Dear Sgt. Shaft:
My VA claim has been pending in some form or another since November of 1977. It has been remanded back to Detroit from the VBA (Veterans Benefits Administration) in D.C. This remand was sent back in August of 2012. Is there any way to find out if it is in the expedited status as per U.S. Code, Title 38, and Section 5109B?
Thank you, Richard K. Harbor Springs, Mich.
By now you should have received the following information from the Department of Veterans Affairs:
The appeal was remanded back to Detroit in August 2012 for a gastroenterology exam with a rationale of the veteran’s symptomatology during the respective period he is claiming Hepatitis C. A Decision Review Officer has written the exam request. The medical center was notified to expedite the scheduling of the exam. The veteran was contacted by VA and briefed on the status of the appeal.
• Congratulations to the Military Officers Association of America (MOAA) for the distinction of being selected as one of the 2013 “Best Nonprofit Organizations to Work for.” A special publication that profiled the 50 organizations selected was published in the April 1, 2013, issue of The Nonprofit Times.
To be selected, MOAA underwent a workplace-assessment process that included surveying employees, as well as taking an inventory of organizational benefits, policies and offerings. The information was processed and analyzed and used to determine the “Best Nonprofits to Work for.”
“We are very gratified to receive this distinction,” MOAA President Vice Adm. Norb Ryan Jr., said. “We believe our people make us who we are, and they are our number one strength.”
In addition to being a part of the list, the program provides each company that underwent the assessment a report of understandable and actionable information. The information allows participating companies to adjust their policies and activities to meet organizational needs.
MOAA, ranked No. 32 in 2013, also received the “Best Nonprofit Organizations to Work for” in 2011.
• The debate over the Department of Veterans Affairs (VA) disability claims backlog has been raging the past few weeks in the media, partially sparked by comments made by speakers at the American Legion’s Washington Conference last month.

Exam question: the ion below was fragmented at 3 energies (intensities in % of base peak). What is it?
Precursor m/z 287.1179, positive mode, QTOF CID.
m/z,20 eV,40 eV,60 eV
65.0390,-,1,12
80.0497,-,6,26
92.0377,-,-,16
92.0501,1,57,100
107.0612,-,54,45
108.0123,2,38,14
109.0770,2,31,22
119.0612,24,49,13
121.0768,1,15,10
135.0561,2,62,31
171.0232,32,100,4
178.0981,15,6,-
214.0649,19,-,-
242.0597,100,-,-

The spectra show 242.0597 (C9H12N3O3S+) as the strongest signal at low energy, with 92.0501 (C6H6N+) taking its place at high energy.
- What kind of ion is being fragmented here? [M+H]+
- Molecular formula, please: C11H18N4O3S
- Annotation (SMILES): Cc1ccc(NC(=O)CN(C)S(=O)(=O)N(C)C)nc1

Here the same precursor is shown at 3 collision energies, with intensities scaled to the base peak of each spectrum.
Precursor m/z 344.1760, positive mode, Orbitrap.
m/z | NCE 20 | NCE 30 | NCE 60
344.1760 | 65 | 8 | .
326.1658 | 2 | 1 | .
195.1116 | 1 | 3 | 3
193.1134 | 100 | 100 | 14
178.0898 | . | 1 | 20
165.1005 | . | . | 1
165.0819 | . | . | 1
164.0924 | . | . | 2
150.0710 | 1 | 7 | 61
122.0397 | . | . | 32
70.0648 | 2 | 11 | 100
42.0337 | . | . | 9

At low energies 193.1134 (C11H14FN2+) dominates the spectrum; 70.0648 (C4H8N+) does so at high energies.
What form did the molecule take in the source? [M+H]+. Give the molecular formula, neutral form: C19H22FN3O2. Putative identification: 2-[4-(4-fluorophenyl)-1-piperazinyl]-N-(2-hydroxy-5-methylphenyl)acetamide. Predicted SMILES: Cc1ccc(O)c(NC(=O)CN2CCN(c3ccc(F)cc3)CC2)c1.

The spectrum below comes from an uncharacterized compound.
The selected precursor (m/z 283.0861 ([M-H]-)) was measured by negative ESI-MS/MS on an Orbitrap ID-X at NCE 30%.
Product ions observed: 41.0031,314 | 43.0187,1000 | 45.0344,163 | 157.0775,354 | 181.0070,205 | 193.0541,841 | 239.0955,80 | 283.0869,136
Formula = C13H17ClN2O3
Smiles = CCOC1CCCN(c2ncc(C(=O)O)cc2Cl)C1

On March 24, VA Secretary Eric Shinseki gave his first television interview in four years on CNN’s “State of the Union” program. That same day, the Legion executive director in Washington, Peter Gaytan, weighed in on the same show, which focused on the claims backlog.
Mr. Gaytan told CNN host Candy Crowley that the Legion is working with the VA to fix the claims process and that the crux of the problem is inconsistent performance of VA regional offices in adjudicating claims. Once the problems at those regional offices are addressed, the backlog should be reduced substantially, he said.
In 2010, the Veterans Benefits Administration (VBA) had about 509,000 claims pending with 39 percent in backlog (pending more than 125 days). Currently, VBA’s figures show about 900,000 claims pending with more than 70 percent in backlog.
“We don’t need a presidential commission to figure out how to solve the backlog,” said James E. Koutz, the Legion’s national commander. “Adding another layer of bureaucracy won’t get benefits to our veterans any faster.”
Mr. Koutz also challenged the idea of prioritizing claims applications on the basis of war era.
“Not only does prioritization based on war era violate federal law, it imposes value judgments on the wartime service of veterans,” he said. “Do we really want to make that kind of call? Is this something that would help to simplify the claims process? We need to honor the service of all veterans by giving them all fair and timely access to the benefits they are due under the law.”
On March 20, the American Legion submitted a statement for the record to Congress that included three specific recommendations for reducing the claims backlog:
* Fix a broken work-credit system for VA employees, which currently give the same credit for work, whether it is correct or incorrect.
* Develop a system to aggregate common errors made in claims processing, and use the information to create a training plan for employees.
* Hire more veterans to process claims, in order to increase understanding of the military among those who are interpreting claims files.
The American Legion has more than 2,500 accredited claims representatives nationwide who assist veterans in filing their VA disability claims. It also has more than a dozen full-time employees who help veterans appeal claims that have been denied by VA.
Veterans with Apple or Android smartphones candownload the American Legion’s Claims Coach app at www.legion.org to find the nearest Legion service officer, who can assist with filing a VA claim.
• Send letters to Sgt. Shaft, c/o John Fales, P.O. Box 65900, Washington, D.C. 20035-5900; fax 301/622-3330, call 202/257-5446 or email email@example.com.